Every time Edward Snowden speaks to the world, it is, by virtue of his exiled status, in this dialogical—conversational—mode, whether his interlocutor is the TED conference, the journalist, Glenn Greenwald, the comedian, John Oliver, or the cyber-libertarian activist, John Perry Barlow. In other words, the world constantly receives Snowden as one part Snowden and one part you, which is to say, we receive him as a two, not a one, as a dialogue, not a monologue, as a dialectical construct, a double-helix of individual and trans/sub statal institutions whose representatives have elected to spotlight his voice. This carefully orchestrated media strategy serves to support, on a structural level, the argument Snowden makes about the need for international standards and international cooperation.
Barlow, as Snowden’s interlocutor in this instance, sets the table for Snowden by emphasizing how American principles should be repurposed toward international ends. “I think a point that you and I and others of our ilk need to make, increasingly frequently, is that in the unique case of the United States, national security means the security of our founding principles.” Before we go further, note how Barlow includes a host of “others” in the dialogue: “you and I and others of our ilk.” Who are these others who have a problem with the United States and its “growing appetite for control”? To leave them anonymous is to foster an invitational rhetoric that includes people from all over the world, perhaps people like you. It is to invite inference.
For Barlow, the United States is “unique” because of principles, ideas—intellectual property that should not be seen as property but as a kind of plow for the properties of state law. For Barlow, the United States is exceptional not because of “our borders, which are, you know, extremely vaporous, and difficult to define at this stage,” and not “our culture, such as we have one beyond Mickey Mouse. It’s not anything,” he says, “except those founding documents we still profess to believe in.” Barlow, as this excerpt reveals, has not totally abandoned a certain species of idealism. Security, for both Barlow and Snowden, is not about the growth of the state, but the people’s ability to confront and check that growth, a divide best captured in Snowden’s question: “Are we protecting the nation or are we protecting the state?”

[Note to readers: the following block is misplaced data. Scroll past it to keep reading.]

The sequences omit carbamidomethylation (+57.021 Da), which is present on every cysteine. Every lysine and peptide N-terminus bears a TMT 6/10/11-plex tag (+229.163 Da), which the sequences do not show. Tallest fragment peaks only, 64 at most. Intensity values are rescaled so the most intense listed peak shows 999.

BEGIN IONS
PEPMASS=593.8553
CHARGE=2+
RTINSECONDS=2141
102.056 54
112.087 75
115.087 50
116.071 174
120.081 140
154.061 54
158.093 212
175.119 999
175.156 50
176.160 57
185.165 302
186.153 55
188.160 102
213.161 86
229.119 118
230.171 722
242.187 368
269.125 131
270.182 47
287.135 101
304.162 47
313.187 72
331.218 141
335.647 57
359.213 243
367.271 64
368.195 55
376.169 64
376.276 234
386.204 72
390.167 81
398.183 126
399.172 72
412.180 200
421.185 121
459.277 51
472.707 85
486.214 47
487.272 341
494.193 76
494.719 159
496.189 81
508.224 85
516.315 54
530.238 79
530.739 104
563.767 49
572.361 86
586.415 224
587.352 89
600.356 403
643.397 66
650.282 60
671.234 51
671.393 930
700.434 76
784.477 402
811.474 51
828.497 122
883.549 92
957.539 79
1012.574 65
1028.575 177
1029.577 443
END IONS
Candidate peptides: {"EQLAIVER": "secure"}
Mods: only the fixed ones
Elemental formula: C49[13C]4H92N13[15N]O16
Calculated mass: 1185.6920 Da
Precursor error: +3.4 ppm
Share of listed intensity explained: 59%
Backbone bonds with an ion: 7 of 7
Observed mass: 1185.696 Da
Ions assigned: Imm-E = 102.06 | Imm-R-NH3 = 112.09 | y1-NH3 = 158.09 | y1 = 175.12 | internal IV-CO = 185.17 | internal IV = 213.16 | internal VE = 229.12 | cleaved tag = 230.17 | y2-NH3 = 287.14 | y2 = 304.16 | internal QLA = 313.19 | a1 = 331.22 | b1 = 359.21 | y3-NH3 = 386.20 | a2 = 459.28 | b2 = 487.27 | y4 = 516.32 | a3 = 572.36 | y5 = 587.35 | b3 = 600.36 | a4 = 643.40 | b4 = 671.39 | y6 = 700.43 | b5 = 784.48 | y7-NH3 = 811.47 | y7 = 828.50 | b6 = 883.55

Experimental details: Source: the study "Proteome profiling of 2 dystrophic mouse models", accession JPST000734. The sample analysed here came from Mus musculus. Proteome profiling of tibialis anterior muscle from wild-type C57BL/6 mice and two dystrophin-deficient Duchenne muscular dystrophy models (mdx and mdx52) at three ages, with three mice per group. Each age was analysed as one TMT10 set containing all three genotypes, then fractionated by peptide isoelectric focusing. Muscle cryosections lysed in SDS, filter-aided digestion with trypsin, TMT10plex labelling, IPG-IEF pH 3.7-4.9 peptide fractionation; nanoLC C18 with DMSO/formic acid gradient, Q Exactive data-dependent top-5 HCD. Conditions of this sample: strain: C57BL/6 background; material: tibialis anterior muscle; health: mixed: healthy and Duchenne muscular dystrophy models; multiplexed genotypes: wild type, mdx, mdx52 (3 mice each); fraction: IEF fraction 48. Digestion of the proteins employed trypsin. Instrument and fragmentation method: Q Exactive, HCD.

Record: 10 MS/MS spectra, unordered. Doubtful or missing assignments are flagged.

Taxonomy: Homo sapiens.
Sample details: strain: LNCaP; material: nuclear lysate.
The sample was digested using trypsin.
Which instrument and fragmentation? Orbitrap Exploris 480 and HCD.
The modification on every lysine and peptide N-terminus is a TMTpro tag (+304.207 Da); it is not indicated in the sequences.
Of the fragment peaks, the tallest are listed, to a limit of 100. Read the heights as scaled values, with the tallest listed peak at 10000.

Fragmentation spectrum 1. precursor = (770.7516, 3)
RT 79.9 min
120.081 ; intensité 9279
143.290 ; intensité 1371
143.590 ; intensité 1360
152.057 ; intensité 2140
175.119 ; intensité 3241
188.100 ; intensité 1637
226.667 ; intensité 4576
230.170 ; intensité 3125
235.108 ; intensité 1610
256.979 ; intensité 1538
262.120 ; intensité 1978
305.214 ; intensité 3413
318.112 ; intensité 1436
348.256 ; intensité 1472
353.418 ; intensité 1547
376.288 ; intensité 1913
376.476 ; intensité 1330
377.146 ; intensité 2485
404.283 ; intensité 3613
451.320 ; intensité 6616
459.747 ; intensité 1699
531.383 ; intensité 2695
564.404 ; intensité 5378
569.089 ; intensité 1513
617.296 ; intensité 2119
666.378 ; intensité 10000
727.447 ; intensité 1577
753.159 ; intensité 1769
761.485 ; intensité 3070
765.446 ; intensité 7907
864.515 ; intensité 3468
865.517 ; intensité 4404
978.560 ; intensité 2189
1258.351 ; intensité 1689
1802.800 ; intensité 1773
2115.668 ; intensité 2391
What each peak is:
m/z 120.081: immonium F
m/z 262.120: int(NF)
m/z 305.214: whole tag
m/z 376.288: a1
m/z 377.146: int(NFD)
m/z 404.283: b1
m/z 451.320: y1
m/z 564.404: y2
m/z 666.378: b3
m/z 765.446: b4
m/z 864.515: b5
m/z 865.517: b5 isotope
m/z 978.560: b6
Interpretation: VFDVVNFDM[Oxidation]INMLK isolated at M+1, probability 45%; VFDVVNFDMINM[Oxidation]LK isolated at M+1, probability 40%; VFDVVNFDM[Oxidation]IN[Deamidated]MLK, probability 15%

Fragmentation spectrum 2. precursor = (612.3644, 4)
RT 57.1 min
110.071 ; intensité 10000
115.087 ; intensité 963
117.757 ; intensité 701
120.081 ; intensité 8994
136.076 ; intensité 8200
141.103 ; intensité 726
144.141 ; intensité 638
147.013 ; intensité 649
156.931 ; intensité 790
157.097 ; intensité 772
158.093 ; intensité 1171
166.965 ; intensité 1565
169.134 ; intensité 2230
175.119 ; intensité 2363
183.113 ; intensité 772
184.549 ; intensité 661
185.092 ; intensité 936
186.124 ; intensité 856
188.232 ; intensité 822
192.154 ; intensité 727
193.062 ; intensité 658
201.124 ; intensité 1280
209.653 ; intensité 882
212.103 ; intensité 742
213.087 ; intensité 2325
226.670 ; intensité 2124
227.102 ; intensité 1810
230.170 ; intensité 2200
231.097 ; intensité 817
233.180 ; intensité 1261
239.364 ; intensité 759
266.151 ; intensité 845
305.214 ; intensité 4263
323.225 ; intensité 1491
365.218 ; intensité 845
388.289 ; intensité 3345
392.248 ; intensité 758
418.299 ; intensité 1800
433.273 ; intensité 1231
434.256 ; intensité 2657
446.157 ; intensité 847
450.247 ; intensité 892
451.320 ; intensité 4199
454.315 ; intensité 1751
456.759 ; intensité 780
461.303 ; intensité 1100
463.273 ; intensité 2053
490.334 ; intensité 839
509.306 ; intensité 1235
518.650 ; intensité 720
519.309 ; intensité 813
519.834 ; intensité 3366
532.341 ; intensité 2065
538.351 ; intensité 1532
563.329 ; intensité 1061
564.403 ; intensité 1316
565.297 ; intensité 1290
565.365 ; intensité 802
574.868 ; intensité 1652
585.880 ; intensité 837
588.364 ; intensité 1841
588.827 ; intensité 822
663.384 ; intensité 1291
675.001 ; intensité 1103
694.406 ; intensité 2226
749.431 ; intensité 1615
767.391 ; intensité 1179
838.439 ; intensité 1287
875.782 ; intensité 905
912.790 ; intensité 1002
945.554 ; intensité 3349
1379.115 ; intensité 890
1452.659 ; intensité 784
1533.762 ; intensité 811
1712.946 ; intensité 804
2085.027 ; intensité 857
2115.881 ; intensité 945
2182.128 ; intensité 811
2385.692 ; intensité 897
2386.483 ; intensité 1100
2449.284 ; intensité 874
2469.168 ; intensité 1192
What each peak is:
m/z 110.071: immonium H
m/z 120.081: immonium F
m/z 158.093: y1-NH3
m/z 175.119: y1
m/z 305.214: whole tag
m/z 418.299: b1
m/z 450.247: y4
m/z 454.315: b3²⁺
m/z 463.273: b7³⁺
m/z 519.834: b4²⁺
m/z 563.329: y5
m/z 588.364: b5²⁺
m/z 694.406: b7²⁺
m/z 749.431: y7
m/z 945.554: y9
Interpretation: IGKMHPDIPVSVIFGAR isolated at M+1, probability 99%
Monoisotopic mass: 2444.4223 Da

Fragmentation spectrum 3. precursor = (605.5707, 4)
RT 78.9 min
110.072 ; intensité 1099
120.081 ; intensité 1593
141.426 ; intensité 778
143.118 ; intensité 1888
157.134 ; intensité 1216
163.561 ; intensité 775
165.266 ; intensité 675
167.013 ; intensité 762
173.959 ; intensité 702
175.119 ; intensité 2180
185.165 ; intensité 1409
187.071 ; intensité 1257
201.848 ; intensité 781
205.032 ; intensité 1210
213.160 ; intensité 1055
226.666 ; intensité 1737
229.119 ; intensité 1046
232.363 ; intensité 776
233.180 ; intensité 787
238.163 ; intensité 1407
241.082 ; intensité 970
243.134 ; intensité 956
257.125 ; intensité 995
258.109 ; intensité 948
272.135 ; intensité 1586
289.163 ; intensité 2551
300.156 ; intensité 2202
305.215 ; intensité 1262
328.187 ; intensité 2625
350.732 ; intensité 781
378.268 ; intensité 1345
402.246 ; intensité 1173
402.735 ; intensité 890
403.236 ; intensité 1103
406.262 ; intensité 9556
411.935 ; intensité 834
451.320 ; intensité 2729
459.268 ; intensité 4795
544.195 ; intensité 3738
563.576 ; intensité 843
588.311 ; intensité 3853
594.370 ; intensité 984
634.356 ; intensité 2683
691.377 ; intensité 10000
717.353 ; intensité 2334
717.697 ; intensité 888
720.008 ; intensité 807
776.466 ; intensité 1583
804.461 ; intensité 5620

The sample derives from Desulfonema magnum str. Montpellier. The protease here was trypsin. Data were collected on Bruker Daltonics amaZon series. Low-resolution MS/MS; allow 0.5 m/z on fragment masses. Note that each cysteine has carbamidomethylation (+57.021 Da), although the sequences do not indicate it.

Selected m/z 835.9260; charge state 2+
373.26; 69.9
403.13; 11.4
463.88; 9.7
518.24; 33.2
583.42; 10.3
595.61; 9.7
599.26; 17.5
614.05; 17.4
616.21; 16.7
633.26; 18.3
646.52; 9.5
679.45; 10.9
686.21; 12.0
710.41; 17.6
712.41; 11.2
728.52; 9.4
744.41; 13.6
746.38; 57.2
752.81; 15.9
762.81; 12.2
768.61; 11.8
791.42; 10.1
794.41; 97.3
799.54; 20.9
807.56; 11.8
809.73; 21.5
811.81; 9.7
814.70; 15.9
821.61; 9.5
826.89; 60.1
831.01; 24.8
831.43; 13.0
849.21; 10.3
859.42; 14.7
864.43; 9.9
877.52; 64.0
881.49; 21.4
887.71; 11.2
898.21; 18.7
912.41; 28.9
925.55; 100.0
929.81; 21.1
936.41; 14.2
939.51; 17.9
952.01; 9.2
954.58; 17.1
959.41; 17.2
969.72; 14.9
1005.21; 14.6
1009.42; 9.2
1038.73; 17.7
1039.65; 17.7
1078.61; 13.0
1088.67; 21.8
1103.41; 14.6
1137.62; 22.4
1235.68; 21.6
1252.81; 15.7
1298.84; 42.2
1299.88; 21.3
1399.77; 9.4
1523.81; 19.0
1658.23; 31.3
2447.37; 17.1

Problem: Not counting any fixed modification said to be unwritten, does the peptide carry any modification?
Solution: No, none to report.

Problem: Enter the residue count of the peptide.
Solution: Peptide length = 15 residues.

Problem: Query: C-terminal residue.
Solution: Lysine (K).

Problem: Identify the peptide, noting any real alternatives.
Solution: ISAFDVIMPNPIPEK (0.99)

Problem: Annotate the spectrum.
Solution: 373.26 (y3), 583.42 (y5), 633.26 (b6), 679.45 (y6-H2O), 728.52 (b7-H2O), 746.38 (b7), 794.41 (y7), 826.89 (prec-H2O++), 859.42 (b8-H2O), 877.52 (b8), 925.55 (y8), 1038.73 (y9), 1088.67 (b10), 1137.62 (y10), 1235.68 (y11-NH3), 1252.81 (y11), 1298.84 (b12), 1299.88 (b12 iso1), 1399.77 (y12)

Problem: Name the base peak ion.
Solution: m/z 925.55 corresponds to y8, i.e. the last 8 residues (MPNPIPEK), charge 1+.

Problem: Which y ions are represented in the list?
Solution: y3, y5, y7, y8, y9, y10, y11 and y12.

Thus, as the conversation evolves, we see the operative objective of Snowden and Barlow as protection of “the nation,” and by nation we are to understand that class of people as separate from “the state.” Yet, as Barlow and Snowden both suggest, their argument is not specifically targeted at just the people within the “vaporous” borders of the United States. Their principles, based as they are in the “founding documents we still profess to believe in,” may well have an American revolutionary flavor, but they are being actively repurposed toward an international end. “This is not just an American problem,” Snowden claims. “This is a global problem.”
If Snowden and Barlow are right—and it’s certainly not my intention judge whether they are—but if they are, should their arguments be resolved in a global context, perhaps even an international court? Is there something about the World Wide Web or cyberspace that fundamentally demands exception from state code? If so, does it follow that such an entity demands exception from all code? Certainly, the John Perry Barlow of the late 1990s thought so, and so, perhaps, did the young Edward Snowden. In Citizenfour, Snowden said:
I remember what the Internet was like before it was being watched, and there’s never been anything in the history of man that’s like it. I mean you could again have children from one part of the world having an equal discussion where, you know, they were granted the same respect for their ideas in conversation with experts in the field from another part of the world on any topic, anywhere, anytime, all the time.